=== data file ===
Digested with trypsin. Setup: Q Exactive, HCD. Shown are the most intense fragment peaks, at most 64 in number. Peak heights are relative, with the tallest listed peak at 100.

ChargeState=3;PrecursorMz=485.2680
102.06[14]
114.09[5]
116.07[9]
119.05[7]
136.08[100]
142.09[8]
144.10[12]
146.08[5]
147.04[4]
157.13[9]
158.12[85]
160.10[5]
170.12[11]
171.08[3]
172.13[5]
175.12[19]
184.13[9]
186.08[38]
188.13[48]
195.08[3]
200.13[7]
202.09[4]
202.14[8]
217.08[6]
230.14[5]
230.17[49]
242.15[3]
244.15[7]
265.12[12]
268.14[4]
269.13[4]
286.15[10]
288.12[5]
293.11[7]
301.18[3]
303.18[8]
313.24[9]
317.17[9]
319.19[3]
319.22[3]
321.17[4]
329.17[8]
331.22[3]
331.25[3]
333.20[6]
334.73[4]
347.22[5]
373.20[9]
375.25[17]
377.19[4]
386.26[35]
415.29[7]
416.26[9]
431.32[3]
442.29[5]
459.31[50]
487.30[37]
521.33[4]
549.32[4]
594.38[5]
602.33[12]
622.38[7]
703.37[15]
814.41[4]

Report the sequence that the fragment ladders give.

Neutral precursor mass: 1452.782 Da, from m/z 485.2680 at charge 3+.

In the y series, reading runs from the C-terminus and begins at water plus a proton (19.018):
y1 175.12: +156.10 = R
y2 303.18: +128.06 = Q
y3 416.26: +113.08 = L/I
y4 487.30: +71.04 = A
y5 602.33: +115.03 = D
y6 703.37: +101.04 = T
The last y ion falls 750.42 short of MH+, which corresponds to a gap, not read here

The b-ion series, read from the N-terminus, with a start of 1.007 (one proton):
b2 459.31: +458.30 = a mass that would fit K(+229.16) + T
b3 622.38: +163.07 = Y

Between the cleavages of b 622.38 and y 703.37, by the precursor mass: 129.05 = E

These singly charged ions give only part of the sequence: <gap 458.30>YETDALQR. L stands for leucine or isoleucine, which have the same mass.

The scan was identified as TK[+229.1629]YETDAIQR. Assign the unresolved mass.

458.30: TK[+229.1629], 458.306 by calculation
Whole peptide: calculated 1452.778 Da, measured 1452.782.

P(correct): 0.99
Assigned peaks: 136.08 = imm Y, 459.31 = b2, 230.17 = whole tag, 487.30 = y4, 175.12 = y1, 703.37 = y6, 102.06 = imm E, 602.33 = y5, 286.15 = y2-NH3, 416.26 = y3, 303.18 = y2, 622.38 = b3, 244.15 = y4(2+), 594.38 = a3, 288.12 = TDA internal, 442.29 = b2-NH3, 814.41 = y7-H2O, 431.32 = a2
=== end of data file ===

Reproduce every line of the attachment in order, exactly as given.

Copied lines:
Digested with trypsin. Setup: Q Exactive, HCD. Shown are the most intense fragment peaks, at most 64 in number. Peak heights are relative, with the tallest listed peak at 100.

ChargeState=3;PrecursorMz=485.2680
102.06[14]
114.09[5]
116.07[9]
119.05[7]
136.08[100]
142.09[8]
144.10[12]
146.08[5]
147.04[4]
157.13[9]
158.12[85]
160.10[5]
170.12[11]
171.08[3]
172.13[5]
175.12[19]
184.13[9]
186.08[38]
188.13[48]
195.08[3]
200.13[7]
202.09[4]
202.14[8]
217.08[6]
230.14[5]
230.17[49]
242.15[3]
244.15[7]
265.12[12]
268.14[4]
269.13[4]
286.15[10]
288.12[5]
293.11[7]
301.18[3]
303.18[8]
313.24[9]
317.17[9]
319.19[3]
319.22[3]
321.17[4]
329.17[8]
331.22[3]
331.25[3]
333.20[6]
334.73[4]
347.22[5]
373.20[9]
375.25[17]
377.19[4]
386.26[35]
415.29[7]
416.26[9]
431.32[3]
442.29[5]
459.31[50]
487.30[37]
521.33[4]
549.32[4]
594.38[5]
602.33[12]
622.38[7]
703.37[15]
814.41[4]

Report the sequence that the fragment ladders give.

Neutral precursor mass: 1452.782 Da, from m/z 485.2680 at charge 3+.

In the y series, reading runs from the C-terminus and begins at water plus a proton (19.018):
y1 175.12: +156.10 = R
y2 303.18: +128.06 = Q
y3 416.26: +113.08 = L/I
y4 487.30: +71.04 = A
y5 602.33: +115.03 = D
y6 703.37: +101.04 = T
The last y ion falls 750.42 short of MH+, which corresponds to a gap, not read here

The b-ion series, read from the N-terminus, with a start of 1.007 (one proton):
b2 459.31: +458.30 = a mass that would fit K(+229.16) + T
b3 622.38: +163.07 = Y

Between the cleavages of b 622.38 and y 703.37, by the precursor mass: 129.05 = E

These singly charged ions give only part of the sequence: <gap 458.30>YETDALQR. L stands for leucine or isoleucine, which have the same mass.

The scan was identified as TK[+229.1629]YETDAIQR. Assign the unresolved mass.

458.30: TK[+229.1629], 458.306 by calculation
Whole peptide: calculated 1452.778 Da, measured 1452.782.

P(correct): 0.99
Assigned peaks: 136.08 = imm Y, 459.31 = b2, 230.17 = whole tag, 487.30 = y4, 175.12 = y1, 703.37 = y6, 102.06 = imm E, 602.33 = y5, 286.15 = y2-NH3, 416.26 = y3, 303.18 = y2, 622.38 = b3, 244.15 = y4(2+), 594.38 = a3, 288.12 = TDA internal, 442.29 = b2-NH3, 814.41 = y7-H2O, 431.32 = a2